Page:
The two-star general tapped to lead the advise-and-assist mission in Iraq is a disciplined leader who earned praise for running a tight ship at the Army’s second-largest installation.
But decades before Maj. Gen. Dana J.H. Pittard assumed command of the 1st Armored Division out of Fort Bliss in his hometown of El Paso, Texas, he was just a 10-year-old boy captivated by a magazine article about Dwight D. Eisenhower.
Pittard has recalled leafing through the pages of National Geographic in 1969 and stumbling on an article about Eisenhower, the legendary Army general and 34th president.
“I wasn’t a studious National Geographic type person,” Pittard told the El Paso Times in May 2013. “The reason I was looking at National Geographic, I was looking for scantily clad natives. I was a kid.”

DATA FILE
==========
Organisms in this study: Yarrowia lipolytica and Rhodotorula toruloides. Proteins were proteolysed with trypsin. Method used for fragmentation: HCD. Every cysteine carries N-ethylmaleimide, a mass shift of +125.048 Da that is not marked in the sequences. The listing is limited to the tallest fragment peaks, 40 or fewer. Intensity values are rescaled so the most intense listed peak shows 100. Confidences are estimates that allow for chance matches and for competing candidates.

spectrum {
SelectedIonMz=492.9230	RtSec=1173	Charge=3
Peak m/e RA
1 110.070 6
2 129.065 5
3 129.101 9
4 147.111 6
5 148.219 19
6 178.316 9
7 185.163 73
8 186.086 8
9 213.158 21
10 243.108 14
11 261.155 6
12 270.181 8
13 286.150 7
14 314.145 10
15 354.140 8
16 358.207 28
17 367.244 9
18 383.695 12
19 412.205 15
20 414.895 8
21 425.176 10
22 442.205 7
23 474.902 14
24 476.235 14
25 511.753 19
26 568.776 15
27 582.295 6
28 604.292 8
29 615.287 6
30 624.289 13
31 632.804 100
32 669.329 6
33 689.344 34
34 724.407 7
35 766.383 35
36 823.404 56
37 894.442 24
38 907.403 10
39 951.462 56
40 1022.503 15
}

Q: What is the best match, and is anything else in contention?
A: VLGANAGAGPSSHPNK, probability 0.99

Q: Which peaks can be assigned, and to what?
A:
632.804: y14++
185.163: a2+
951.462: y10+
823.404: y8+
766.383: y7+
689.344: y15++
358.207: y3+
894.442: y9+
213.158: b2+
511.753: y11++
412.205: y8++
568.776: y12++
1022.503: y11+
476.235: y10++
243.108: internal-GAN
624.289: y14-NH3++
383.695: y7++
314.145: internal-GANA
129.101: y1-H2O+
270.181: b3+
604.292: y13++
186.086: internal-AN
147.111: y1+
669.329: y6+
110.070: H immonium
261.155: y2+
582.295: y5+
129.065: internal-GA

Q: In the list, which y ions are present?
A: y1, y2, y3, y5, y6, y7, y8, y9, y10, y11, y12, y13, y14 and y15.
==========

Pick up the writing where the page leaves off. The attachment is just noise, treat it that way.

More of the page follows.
And yet a photo of Eisenhower struck a nerve in young Pittard and helped inspire him to join the military.
“I wanted to be like that; I guess it was delusions of grandeur,” Pittard told the newspaper.
Pittard went on to serve a distinguished career in the Army for more than three decades.
In 2012, Pittard got into hot water for comments about soldier suicides that many critics deemed insensitive.
After attending the memorial service for a soldier who committed suicide in front of his twin 6-year-old daughters, Pittard wrote on his official blog that he was “fed up with soldiers who are choosing to take their own lives so that others can clean up their mess.”
Source: NBC News | DANIEL ARKIN